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Setting Ourselves Up for Success in 2023

The New Year is over, and we are now firmly planted into 2023. Some of us set new years’ resolutions and are going strong with our chosen changes. Many of us fell off the wagon fast. We had good intentions but the changes we wanted just did not happen. And finally, some of us did not even contemplate any change over the New Year, as this symbolic gesture was not in the cards.

Now changing is not easy. Especially as we get older and we get set in our ways; however, “Old dogs can learn new tricks”. Positive change is a healthy thing for seniors. Change helps us to use our brain and create new perspectives, to think clearer and establish new paths for healthier living. Improvement in our quality of life can come at any point in our lives and can be measured in many ways: a new friend, a new interest, a new skill, feeling better, or even in the ability to smile more in your day. Change is good. Still, the question is raised “how do we set ourselves up for success in a quest to live longer and/or increase our quality in life”.

Change is not simply based on discipline or perseverance.  It is based on becoming aware of the issues and then setting up a strategy for success. Change should also be defined as anything new or enhanced in your life. A simple model is to look at what is called the “Transtheoretical Model of Change”. This model was developed after looking at many psychotherapies and has morphed into a model used in every facet of our personal and professional life. The basis is grounded on 6 stages of a permanent change process. For the sake of this article, I want to discuss three stages: Precontemplation, Contemplation, and Action.

In my experience, stage one: PRECONTEMPLATION is often difficult. Precontemplation, in simpler terms, means we must be aware of what it is we want or need to change. Sometimes this is easy: We have been given a diagnosis and if we want to live longer or increase our quality of life, we have to make changes. But what happens if we are content or simply don’t believe life could be any better. Or it is just easier to say, “I am too old to change”. This is where we must dig deep. Sometimes we need to realize that change can help us live longer, feel better, have better relationships, and be a stronger contributor for our friends, family, and our community. Doing something new or different is not a judgment of whether life is good or not…it is simply an ingredient that we need as we get older to keep us on our toes, to help us keep our brain moving, and to help us adapt easier in an ever-changing world.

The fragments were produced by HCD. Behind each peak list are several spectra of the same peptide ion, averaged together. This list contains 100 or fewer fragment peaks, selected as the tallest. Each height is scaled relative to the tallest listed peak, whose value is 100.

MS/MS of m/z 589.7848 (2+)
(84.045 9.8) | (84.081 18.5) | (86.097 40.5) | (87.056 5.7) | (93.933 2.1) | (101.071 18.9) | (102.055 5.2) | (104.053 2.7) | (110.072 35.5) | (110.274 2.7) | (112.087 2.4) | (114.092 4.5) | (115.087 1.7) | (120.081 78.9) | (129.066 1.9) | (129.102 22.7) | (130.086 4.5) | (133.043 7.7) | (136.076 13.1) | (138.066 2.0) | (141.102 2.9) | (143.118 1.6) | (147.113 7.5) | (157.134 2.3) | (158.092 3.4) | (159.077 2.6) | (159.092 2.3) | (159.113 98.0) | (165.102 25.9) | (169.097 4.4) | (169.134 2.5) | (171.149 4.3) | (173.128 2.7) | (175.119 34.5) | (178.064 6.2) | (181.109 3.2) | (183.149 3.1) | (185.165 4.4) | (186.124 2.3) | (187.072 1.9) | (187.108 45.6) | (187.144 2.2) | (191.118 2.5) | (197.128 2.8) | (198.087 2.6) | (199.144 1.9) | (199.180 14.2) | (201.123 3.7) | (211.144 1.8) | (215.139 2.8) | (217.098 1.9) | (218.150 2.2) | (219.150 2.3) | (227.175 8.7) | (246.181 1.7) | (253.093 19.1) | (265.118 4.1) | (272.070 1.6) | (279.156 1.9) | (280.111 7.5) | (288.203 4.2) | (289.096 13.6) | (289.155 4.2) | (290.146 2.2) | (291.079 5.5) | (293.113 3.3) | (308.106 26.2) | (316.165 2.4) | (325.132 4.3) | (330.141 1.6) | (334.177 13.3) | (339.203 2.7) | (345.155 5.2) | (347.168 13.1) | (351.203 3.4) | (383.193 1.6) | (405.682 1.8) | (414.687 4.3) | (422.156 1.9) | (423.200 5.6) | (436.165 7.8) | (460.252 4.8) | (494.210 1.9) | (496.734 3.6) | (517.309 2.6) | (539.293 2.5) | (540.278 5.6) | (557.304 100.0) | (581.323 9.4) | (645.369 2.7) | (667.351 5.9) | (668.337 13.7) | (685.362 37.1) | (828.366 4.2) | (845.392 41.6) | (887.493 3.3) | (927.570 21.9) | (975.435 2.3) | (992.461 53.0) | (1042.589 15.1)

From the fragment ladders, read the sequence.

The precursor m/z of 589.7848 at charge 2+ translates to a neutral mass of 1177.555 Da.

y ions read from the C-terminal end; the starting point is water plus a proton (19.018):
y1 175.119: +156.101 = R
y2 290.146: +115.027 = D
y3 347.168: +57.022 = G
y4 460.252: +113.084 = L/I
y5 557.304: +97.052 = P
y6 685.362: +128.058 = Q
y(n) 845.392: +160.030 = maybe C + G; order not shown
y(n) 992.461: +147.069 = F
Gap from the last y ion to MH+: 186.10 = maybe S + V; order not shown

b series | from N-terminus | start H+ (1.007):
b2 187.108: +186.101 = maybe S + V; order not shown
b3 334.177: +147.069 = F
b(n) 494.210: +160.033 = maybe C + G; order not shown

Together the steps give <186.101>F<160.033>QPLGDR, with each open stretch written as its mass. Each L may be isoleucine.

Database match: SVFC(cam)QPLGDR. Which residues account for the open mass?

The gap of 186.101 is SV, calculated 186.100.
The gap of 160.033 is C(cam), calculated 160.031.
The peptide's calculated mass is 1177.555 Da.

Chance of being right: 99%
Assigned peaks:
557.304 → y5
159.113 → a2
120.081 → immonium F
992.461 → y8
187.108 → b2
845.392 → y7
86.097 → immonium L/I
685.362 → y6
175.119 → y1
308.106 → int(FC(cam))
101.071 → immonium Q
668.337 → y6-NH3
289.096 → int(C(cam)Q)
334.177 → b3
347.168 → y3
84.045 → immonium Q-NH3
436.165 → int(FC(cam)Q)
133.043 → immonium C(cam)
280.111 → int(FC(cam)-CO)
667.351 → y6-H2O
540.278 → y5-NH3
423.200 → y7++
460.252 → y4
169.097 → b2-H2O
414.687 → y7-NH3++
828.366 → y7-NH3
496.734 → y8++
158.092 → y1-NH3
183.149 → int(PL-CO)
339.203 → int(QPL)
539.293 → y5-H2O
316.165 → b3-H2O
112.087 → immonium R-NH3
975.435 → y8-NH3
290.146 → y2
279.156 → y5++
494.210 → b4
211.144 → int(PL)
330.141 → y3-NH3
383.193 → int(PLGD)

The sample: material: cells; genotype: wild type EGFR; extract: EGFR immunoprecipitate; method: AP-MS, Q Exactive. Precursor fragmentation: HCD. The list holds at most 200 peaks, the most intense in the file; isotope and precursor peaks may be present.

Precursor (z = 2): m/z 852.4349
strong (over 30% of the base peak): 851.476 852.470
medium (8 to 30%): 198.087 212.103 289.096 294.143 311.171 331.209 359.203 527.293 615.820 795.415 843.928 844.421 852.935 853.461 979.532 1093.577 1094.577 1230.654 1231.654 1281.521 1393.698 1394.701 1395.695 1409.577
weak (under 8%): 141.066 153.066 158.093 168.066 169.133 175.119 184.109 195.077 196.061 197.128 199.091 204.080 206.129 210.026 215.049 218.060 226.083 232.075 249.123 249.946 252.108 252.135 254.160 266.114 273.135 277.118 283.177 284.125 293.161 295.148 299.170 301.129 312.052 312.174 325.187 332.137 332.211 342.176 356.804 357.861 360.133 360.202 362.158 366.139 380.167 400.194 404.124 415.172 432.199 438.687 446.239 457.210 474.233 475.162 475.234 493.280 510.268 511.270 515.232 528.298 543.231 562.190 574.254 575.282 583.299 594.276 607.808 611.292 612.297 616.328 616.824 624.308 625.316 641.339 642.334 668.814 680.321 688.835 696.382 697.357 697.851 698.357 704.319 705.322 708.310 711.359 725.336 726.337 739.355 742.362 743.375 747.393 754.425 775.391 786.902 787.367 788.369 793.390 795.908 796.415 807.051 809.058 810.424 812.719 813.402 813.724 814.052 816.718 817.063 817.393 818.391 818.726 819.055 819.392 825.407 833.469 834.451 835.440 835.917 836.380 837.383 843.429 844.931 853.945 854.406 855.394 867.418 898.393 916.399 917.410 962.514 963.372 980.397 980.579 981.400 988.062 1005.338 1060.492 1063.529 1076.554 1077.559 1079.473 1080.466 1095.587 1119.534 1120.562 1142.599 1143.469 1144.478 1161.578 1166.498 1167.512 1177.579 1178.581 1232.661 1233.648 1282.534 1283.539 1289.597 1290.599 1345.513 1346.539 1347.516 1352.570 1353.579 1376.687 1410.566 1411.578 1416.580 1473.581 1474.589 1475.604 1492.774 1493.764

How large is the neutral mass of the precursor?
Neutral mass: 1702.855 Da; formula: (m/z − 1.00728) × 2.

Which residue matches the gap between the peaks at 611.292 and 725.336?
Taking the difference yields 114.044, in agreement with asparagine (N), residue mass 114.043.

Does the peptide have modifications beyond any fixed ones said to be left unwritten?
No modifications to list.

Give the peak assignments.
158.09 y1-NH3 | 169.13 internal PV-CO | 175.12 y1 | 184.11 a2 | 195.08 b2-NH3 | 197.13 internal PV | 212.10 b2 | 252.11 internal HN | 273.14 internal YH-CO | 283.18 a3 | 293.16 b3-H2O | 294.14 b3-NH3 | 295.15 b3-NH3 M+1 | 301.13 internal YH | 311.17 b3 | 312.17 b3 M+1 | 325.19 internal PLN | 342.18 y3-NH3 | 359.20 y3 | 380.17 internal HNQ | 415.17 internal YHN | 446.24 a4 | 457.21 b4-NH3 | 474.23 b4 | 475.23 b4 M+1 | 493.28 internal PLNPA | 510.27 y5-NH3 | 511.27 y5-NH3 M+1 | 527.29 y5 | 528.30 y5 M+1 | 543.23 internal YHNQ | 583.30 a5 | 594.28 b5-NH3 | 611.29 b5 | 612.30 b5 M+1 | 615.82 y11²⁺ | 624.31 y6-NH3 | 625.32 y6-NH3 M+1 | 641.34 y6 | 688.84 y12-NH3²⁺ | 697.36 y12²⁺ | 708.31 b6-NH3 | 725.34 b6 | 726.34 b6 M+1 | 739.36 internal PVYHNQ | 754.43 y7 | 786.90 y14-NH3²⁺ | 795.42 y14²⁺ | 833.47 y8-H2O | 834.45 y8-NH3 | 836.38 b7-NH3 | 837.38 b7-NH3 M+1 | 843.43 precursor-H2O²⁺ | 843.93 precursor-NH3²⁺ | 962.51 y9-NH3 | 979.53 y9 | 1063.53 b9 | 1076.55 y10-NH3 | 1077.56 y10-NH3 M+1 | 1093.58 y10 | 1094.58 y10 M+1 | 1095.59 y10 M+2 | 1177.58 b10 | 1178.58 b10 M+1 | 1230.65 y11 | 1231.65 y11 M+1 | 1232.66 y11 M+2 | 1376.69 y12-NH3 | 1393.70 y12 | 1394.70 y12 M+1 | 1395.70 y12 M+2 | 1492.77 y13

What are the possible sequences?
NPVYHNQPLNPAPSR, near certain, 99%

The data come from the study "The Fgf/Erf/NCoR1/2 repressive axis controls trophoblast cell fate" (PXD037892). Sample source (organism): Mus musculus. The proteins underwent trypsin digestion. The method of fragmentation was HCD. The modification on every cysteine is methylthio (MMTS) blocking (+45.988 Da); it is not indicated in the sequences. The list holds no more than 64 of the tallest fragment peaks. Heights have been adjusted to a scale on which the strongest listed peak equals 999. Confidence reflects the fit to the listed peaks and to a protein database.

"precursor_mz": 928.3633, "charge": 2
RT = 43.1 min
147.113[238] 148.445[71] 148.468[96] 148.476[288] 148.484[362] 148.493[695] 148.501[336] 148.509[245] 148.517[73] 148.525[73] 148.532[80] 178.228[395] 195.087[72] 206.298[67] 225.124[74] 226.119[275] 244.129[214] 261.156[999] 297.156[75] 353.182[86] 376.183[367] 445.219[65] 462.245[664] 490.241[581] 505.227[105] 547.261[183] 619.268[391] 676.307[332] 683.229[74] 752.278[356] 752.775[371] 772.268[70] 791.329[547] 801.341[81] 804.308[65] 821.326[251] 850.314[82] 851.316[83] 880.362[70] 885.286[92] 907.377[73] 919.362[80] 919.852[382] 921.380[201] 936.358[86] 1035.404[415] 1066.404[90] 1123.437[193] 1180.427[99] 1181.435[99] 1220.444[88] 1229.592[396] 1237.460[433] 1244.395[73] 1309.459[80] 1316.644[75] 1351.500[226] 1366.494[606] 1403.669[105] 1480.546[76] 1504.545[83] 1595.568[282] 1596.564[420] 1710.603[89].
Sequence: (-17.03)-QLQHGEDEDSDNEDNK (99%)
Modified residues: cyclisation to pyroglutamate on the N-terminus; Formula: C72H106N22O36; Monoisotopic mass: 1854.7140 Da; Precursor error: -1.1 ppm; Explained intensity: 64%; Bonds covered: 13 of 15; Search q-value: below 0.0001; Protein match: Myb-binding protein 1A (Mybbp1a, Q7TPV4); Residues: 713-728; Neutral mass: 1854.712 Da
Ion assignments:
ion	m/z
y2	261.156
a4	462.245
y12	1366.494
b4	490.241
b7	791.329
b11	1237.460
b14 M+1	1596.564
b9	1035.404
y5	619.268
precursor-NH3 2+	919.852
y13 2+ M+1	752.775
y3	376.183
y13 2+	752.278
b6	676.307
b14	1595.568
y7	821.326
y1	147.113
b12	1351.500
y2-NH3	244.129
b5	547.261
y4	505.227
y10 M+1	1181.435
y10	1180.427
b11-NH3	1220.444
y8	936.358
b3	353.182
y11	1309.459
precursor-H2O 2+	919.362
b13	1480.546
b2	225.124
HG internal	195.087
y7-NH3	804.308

The second stage, CONTEMPLATION, is another way to describe looking at the options that we do have. This stage lets us look at the resources available and link them to the desired benefit we are seeking. These resources can come in the form of education, a class, a new group, a community resource, or a support group.  The idea is to look for the opportunities that are available so we can have choices. Precontemplation and contemplation go hand in hand; It is much harder to contemplate the options available when we don’t support the belief that positive change is needed.

The third phase in conversation is ACTION.  This is when we embrace a change, identify how we want to proceed, and then get involved in a program. Maybe it is a walking group. Maybe it is to have more fun. Maybe it is to challenge yourself or to try something new. Maybe it is to go to the Senior Center. No matter what positive change is good.

Finally, change is grounded on having the support we need. To feel safe in change. To have fun with change. And to have a program that works. If you work the program...the program works. The Blaine Senior Center is a destination that can help you with those wants and needs. Our goal is to help you  live the quality of life you want for the longest period possible. We want to be your safe, positive change agent.

-Pete Nelson, Director, Blaine Senior Center

*The Transtheoretical Model of Change (TTM) by James Prochaska of the University of Rhode Island and Carlo Di Clemente (Prochaska & Velicer, 1997).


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